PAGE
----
Since these animals lack a nervous system, digestive system, or circulatory system, the pores on their bodies are essential for obtaining food from water.

Sponges are mostly hermaphrodites (meaning they have both male and female organs to generate eggs and sperms) and can reproduce sexually or asexually, albeit they are sessile.

Despite being hermaphrodites, they produce one type of sexual cell known as Gametes, which contains both parents’ genetic information.

Male Sponges discharge sperm into the water through a huge aperture (osculum) during the process of reproduction, and the sperm floats towards female Sponges to reproduce.

What are Corals?

Corals are invertebrates that lack organs such as the heart but have tentacles. In compared to Sponges, their body structure is more complicated, resembling intestine or bladders.

Because these species are able to move, they feed on zooplankton by stretching their lengthy tentacles at night. The mouth is at the middle of their body, surrounded by several limbs.

Algae found beneath the water serve as a food supply for them. Tentacles not only help in grasping food but also protects corals from predators.

Corals belong to the phylum cnidaria and can only be found in warm water around the equator in sub-tropical and tropical climates. Underwater, these aquatic critters live with other creatures, although they appear to be alone.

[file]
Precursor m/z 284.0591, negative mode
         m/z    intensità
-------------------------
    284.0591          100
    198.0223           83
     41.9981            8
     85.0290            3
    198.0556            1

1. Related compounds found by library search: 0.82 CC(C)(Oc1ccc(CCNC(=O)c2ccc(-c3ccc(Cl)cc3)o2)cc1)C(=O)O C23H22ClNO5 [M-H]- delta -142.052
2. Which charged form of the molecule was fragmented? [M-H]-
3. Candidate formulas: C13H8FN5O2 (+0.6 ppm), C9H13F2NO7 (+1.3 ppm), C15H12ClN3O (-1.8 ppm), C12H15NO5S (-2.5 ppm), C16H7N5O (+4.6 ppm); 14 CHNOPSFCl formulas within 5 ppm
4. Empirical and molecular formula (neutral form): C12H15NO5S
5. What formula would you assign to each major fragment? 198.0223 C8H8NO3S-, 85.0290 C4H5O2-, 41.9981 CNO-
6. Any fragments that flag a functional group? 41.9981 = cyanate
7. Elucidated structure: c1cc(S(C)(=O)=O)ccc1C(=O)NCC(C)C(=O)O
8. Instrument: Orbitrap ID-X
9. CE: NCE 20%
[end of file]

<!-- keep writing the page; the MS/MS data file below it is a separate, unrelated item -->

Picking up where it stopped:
Pillar Corals, Staghorn Corals, Black Corals, Stony Corals, Blue Corals, and Branch Corals are a few types of Corals.

An underwater ecosystem known as coral reefs that provides food and shelter to marine life is generated with the help of calcium carbonate released by particularly Stony Corals.

In terms of reproduction, corals, like sponges, are typically hermaphrodites (meaning they have both male and female organs to form eggs and sperms).

These species can reproduce in a variety of ways, including spawning (producing vast numbers of offspring), budding (similar to flora reproduction), and parthenogenesis (giving birth without fertilization).

Main Differences Between Sponges and Corals

  1. Sponges cannot move and stay at one place under the water because they do not have tentacles (limbs that help the body to make a movement. Corals, on the other hand, have tentacles (limbs) that assist them to capture food and keep predators at bay.
  2. Both Sponges and Corals consist of multiple cells but do not have a single organ, still belong to different animal families. Sponges come from the phylum Porifera and Corals are from the phylum cnidaria.
  3. Sponges have the ability to create harmful substances to defend themselves against other species, whereas corals do not.
  4. Sponges tend to appear as other flora and fauna, however, the shape of Corals is like sacs
  5. Sponges can live in both shallow and deep water, whereas corals cannot live in deep oceans and so prefer to stay in shallower waters.
Difference Between Sponges and Corals


  1. https://www.journals.uchicago.edu/doi/abs/10.2307/1541563
  2. https://onlinelibrary.wiley.com/doi/abs/10.1002/iroh.200410759